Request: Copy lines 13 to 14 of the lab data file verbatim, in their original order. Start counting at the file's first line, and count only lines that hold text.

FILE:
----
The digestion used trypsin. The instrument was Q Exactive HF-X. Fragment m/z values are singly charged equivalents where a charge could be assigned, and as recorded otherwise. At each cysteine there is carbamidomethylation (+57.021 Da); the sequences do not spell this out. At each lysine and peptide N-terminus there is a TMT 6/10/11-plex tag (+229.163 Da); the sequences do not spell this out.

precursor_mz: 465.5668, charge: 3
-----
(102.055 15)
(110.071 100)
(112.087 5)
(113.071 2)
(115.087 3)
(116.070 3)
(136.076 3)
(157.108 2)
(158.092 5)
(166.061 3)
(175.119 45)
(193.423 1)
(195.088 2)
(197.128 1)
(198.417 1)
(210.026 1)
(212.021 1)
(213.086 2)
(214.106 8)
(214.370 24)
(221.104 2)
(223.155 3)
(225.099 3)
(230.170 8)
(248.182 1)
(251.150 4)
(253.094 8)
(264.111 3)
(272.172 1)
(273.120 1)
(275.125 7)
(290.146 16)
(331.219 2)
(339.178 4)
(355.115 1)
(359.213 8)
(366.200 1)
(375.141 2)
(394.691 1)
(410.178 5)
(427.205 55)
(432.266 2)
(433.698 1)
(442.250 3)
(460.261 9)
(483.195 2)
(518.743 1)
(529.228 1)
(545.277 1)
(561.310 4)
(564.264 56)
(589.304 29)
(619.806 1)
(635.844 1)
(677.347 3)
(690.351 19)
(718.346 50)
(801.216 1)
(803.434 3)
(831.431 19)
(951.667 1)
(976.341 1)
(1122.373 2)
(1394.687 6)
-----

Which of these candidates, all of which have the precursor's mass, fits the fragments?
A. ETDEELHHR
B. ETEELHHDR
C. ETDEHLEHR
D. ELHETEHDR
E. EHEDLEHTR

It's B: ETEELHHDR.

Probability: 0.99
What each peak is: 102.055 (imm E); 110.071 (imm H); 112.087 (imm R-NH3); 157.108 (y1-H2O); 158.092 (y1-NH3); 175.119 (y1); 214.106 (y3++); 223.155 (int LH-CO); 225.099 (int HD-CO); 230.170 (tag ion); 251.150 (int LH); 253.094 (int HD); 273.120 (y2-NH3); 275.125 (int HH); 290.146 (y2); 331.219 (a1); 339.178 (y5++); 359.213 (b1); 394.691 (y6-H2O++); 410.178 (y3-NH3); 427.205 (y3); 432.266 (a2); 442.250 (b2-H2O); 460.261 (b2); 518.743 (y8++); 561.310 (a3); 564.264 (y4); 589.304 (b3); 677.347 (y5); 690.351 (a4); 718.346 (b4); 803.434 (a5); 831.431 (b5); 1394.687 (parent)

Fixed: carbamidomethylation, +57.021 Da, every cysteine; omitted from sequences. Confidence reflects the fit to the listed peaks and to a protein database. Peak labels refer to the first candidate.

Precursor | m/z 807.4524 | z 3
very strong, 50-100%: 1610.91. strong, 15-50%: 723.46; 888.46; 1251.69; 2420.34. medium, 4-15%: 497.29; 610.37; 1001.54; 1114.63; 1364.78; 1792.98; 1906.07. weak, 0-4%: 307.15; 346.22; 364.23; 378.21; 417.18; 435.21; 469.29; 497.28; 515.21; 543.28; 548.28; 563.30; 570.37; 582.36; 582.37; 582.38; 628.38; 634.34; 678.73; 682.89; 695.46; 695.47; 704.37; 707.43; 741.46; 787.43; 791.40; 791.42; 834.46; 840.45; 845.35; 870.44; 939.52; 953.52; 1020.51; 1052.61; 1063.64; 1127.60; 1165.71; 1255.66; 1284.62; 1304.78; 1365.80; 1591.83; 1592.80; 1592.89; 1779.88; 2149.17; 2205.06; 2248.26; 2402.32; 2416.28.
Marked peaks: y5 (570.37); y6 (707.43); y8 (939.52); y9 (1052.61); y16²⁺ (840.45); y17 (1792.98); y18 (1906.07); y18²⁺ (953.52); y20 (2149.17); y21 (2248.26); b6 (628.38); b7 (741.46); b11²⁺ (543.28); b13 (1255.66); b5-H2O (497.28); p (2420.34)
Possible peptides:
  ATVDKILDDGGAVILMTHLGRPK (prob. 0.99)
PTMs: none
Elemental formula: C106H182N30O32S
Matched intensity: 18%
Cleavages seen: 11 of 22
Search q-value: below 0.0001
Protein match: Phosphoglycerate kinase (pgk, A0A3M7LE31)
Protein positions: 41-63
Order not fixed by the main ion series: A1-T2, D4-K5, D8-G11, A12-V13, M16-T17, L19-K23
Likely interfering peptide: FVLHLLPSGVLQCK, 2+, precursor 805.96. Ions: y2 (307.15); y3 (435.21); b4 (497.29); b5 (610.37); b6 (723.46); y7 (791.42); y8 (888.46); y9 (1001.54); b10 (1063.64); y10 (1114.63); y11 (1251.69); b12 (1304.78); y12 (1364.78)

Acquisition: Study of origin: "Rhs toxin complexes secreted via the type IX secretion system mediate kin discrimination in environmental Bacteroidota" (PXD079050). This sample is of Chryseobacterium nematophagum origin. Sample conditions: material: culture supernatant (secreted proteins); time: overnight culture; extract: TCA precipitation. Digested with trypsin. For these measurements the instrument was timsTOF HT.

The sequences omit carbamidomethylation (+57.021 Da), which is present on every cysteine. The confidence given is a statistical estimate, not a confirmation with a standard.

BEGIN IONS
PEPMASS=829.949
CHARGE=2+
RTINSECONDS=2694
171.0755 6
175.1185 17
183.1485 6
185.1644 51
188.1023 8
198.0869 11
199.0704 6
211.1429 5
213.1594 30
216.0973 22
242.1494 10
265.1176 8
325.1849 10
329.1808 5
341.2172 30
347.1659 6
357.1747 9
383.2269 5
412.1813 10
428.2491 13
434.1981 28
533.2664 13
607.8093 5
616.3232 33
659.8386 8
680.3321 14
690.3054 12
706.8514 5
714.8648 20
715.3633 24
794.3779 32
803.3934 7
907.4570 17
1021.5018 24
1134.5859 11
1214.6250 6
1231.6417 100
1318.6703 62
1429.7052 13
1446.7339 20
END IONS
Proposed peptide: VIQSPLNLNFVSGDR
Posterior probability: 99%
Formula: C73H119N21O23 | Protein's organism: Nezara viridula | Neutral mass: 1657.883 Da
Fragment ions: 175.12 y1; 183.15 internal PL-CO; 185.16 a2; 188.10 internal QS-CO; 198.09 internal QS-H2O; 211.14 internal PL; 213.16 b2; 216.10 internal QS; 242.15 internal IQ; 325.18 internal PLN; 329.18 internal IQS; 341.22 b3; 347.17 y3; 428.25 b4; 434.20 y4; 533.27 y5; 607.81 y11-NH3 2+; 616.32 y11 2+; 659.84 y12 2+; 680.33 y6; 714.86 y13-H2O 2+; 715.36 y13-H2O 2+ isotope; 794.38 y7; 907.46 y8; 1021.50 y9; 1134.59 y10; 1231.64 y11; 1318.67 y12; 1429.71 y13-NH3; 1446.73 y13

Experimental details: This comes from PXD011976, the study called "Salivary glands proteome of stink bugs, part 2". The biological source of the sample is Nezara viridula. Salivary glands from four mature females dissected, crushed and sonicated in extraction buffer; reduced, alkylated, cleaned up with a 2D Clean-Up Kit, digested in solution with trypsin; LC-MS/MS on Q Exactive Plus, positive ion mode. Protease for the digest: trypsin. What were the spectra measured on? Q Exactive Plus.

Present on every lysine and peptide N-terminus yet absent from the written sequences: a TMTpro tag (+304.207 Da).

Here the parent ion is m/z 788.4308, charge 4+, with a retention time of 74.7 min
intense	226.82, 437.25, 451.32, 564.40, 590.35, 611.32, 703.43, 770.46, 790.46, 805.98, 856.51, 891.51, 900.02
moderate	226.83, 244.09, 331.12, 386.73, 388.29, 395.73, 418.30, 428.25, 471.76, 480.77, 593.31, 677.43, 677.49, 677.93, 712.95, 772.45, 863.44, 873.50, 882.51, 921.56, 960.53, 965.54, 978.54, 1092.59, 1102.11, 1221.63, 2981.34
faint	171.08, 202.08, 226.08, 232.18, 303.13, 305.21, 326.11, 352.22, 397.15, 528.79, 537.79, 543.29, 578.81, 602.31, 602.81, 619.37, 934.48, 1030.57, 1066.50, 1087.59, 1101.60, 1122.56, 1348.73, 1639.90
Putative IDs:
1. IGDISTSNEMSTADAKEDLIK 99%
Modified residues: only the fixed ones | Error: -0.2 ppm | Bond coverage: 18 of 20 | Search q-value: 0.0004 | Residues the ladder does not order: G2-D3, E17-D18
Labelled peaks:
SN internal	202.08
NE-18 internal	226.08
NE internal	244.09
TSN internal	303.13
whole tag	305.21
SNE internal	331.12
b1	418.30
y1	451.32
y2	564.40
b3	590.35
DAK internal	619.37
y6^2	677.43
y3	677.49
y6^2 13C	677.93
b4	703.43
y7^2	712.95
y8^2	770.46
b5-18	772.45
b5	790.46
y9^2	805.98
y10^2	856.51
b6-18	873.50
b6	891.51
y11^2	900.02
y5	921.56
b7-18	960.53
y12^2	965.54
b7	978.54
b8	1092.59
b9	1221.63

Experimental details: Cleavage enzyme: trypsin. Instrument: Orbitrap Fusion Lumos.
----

(166.061 3)
(175.119 45)